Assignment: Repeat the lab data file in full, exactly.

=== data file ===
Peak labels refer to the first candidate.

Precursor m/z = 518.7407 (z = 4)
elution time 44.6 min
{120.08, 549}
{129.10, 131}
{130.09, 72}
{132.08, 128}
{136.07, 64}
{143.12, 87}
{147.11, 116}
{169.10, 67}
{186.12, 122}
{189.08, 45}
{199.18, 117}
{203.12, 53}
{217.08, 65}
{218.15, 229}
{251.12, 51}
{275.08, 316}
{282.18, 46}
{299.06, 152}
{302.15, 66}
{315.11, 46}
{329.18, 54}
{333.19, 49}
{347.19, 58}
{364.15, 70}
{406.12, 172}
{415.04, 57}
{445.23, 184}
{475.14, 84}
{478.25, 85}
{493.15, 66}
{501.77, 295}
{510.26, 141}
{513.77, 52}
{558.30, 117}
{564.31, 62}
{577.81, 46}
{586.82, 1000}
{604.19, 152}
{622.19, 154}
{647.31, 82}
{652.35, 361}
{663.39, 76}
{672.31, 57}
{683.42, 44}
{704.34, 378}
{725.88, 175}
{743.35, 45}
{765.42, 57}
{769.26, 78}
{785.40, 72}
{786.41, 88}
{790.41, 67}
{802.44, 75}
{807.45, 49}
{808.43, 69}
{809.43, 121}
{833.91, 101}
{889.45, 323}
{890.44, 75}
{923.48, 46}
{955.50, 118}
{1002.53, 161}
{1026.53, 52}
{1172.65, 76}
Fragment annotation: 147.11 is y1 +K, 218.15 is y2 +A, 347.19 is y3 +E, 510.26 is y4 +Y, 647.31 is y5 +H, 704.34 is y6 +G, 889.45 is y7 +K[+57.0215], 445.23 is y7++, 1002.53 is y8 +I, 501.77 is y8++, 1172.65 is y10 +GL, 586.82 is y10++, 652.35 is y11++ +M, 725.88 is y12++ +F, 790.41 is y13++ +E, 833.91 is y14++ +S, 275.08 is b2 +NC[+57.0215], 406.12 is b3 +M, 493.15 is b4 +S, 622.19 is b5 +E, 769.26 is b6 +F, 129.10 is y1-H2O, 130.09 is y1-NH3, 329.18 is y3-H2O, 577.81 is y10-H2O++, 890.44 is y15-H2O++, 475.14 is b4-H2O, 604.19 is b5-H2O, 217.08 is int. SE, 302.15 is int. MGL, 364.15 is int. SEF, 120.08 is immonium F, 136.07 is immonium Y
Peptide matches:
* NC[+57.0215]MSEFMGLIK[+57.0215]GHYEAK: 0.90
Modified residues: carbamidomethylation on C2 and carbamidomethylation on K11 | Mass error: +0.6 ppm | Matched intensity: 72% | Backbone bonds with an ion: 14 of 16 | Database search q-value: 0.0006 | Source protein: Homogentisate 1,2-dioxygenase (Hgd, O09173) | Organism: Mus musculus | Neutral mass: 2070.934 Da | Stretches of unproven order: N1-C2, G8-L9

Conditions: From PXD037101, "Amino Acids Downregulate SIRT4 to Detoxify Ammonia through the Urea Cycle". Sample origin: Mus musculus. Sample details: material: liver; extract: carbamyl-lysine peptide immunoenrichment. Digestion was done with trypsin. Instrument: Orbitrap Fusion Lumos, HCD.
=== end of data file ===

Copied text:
Peak labels refer to the first candidate.

Precursor m/z = 518.7407 (z = 4)
elution time 44.6 min
{120.08, 549}
{129.10, 131}
{130.09, 72}
{132.08, 128}
{136.07, 64}
{143.12, 87}
{147.11, 116}
{169.10, 67}
{186.12, 122}
{189.08, 45}
{199.18, 117}
{203.12, 53}
{217.08, 65}
{218.15, 229}
{251.12, 51}
{275.08, 316}
{282.18, 46}
{299.06, 152}
{302.15, 66}
{315.11, 46}
{329.18, 54}
{333.19, 49}
{347.19, 58}
{364.15, 70}
{406.12, 172}
{415.04, 57}
{445.23, 184}
{475.14, 84}
{478.25, 85}
{493.15, 66}
{501.77, 295}
{510.26, 141}
{513.77, 52}
{558.30, 117}
{564.31, 62}
{577.81, 46}
{586.82, 1000}
{604.19, 152}
{622.19, 154}
{647.31, 82}
{652.35, 361}
{663.39, 76}
{672.31, 57}
{683.42, 44}
{704.34, 378}
{725.88, 175}
{743.35, 45}
{765.42, 57}
{769.26, 78}
{785.40, 72}
{786.41, 88}
{790.41, 67}
{802.44, 75}
{807.45, 49}
{808.43, 69}
{809.43, 121}
{833.91, 101}
{889.45, 323}
{890.44, 75}
{923.48, 46}
{955.50, 118}
{1002.53, 161}
{1026.53, 52}
{1172.65, 76}
Fragment annotation: 147.11 is y1 +K, 218.15 is y2 +A, 347.19 is y3 +E, 510.26 is y4 +Y, 647.31 is y5 +H, 704.34 is y6 +G, 889.45 is y7 +K[+57.0215], 445.23 is y7++, 1002.53 is y8 +I, 501.77 is y8++, 1172.65 is y10 +GL, 586.82 is y10++, 652.35 is y11++ +M, 725.88 is y12++ +F, 790.41 is y13++ +E, 833.91 is y14++ +S, 275.08 is b2 +NC[+57.0215], 406.12 is b3 +M, 493.15 is b4 +S, 622.19 is b5 +E, 769.26 is b6 +F, 129.10 is y1-H2O, 130.09 is y1-NH3, 329.18 is y3-H2O, 577.81 is y10-H2O++, 890.44 is y15-H2O++, 475.14 is b4-H2O, 604.19 is b5-H2O, 217.08 is int. SE, 302.15 is int. MGL, 364.15 is int. SEF, 120.08 is immonium F, 136.07 is immonium Y
Peptide matches:
* NC[+57.0215]MSEFMGLIK[+57.0215]GHYEAK: 0.90
Modified residues: carbamidomethylation on C2 and carbamidomethylation on K11 | Mass error: +0.6 ppm | Matched intensity: 72% | Backbone bonds with an ion: 14 of 16 | Database search q-value: 0.0006 | Source protein: Homogentisate 1,2-dioxygenase (Hgd, O09173) | Organism: Mus musculus | Neutral mass: 2070.934 Da | Stretches of unproven order: N1-C2, G8-L9

Conditions: From PXD037101, "Amino Acids Downregulate SIRT4 to Detoxify Ammonia through the Urea Cycle". Sample origin: Mus musculus. Sample details: material: liver; extract: carbamyl-lysine peptide immunoenrichment. Digestion was done with trypsin. Instrument: Orbitrap Fusion Lumos, HCD.